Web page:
digestion disorders

What’s a Possible Diet Fix for Digestion Ailments?

What is FODMAP? It’s not a misspelling of “food” and has nothing to do with any map.

FODMAP is actually an acronym that represents different types of compounds in foods. When these compounds, or molecules, are reduced or eliminated from the diets of some individuals, symptoms of several digestion-related disorders such as irritable bowel syndrome may improve or disappear.

The acronym FODMAP stands for:

  • Fermentable – This is a collection of compounds that can be broken down (fermented) by bacteria in the large bowel.
  • Oligosaccharides – “Oligo” means “few” and “saccharide” means sugar. These molecules are made up of individual sugars joined together in a chain.
  • Disaccharides – “Di” means two. This is a double sugar molecule.
  • Monosaccharides – “Mono” means single. This is a single sugar molecule.
  • And Polyols – These are sugar alcohols (not the drinking kind).

This collection of compounds — the FODMAPs — are what are known as short-chain carbohydrates. Some people have a hard time digesting these short-chain carbohydrate compounds.

If you or someone in your family has a hard time digesting these compounds, they can ferment in your lower large intestine (your bowel). The fermentation process pulls in water from your lower gastrointestinal tract (lower GI tract) and produces gasses such as carbon dioxide, hydrogen and methane. All this can cause your intestine to stretch and expand.

As you can guess, this stretching will cause a lot of discomfort in the lower GI tract.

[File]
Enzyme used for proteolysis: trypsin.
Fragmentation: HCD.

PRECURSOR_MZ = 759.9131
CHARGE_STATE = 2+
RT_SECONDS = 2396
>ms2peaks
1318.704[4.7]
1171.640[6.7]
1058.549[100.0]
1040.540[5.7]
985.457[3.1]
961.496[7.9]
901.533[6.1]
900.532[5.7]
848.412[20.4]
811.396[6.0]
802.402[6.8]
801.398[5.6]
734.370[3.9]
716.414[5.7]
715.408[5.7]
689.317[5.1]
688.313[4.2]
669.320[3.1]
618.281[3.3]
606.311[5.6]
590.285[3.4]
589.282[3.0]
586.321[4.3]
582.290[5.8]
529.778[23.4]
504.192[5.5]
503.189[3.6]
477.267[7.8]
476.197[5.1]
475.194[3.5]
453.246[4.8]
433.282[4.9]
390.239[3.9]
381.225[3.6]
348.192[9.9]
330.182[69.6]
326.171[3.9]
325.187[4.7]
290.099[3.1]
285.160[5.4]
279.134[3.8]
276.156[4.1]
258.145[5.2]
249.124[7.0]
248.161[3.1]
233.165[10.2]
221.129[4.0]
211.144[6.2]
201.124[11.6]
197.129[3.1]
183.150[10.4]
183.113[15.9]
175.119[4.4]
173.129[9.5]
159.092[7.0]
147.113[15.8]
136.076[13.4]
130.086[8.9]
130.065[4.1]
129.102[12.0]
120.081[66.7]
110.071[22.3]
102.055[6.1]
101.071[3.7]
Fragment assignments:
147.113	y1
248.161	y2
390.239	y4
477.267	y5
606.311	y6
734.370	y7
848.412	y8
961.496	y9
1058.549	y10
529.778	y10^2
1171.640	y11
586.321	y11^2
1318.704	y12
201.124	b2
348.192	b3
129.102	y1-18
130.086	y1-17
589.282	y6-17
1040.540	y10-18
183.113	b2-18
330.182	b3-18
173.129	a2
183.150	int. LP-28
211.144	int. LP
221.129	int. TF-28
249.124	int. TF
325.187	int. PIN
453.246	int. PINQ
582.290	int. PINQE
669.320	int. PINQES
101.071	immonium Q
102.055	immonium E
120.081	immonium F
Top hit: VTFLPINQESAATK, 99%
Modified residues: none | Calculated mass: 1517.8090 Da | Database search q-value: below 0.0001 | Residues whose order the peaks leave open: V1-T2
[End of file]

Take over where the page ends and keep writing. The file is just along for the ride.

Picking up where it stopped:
Can You Benefit From a Low FODMAP Diet?

People who have periodic or regular lower GI discomfort might benefit from a low FODMAP diet. This type of diet reduces the compounds that can ferment in your system and create that uncomfortable gas build up.

Conditions that a low FODMAP diet may be helpful controlling include:

Before trying a low FODMAP diet, check with a registered dietitian or your health care provider. There may be other reasons for lower GI discomfort, such as celiac disease, a gluten intolerance, a poorly balanced diet, excessive stress or inadequate fiber, fluids or exercise.

A dietitian or health care professional may have another treatment option that could address your issues.

How Can You Reduce FODMAPs in Your Diet?

To determine if a low FODMAP diet is the right treatment, you may be asked to keep a food diary and track:

  • What you eat.
  • What symptoms you have.
  • When those symptoms happen.

With this information, you and your provider can start to narrow down the foods that may be a problem for you and steps you can take to further reduce any lower GI issues.

With a low FODMAP diet, you’ll want to cut back or stop eating these high FODMAP foods:

  • Beans, onions and other foods that may cause gas.
  • Fruits such as apples, apricots, blackberries, cherries, mango, nectarines, pears, plums and watermelon, or juice containing any of these fruits.
  • Large quantities of fruit juice or dried fruit.
  • Vegetables such as artichokes, asparagus, beans, cauliflower, garlic and garlic salts, lentils, mushrooms, onions and sugar snap or snow peas.
  • Dairy products such as milk, milk products, soft cheeses, yogurt, custard and ice cream.
  • Wheat and rye products.
  • Honey and foods with high-fructose corn syrup.
  • Products, including candy and gum, with sweeteners ending in “–ol,” such as, sorbitol, mannitol, xylitol and maltitol.
  • Drinks with alcohol or caffeine.

A registered dietitian or your health care provider can give you more specific guidance and start you on a journey to better wellness. 

If this type of information is helpful, visit the Aurora Facebook page for more health information. And plan to take a moment to like us!

Meet the Author

Dee Gabbard RDN, CD, is a dietitian at Aurora Health Care in Milwaukee, WI.

Read more posts from this author

The information presented in this site is intended for general information and educational purposes. It is not intended to replace the advice of your own physician. Contact your physician if you believe you have a health problem.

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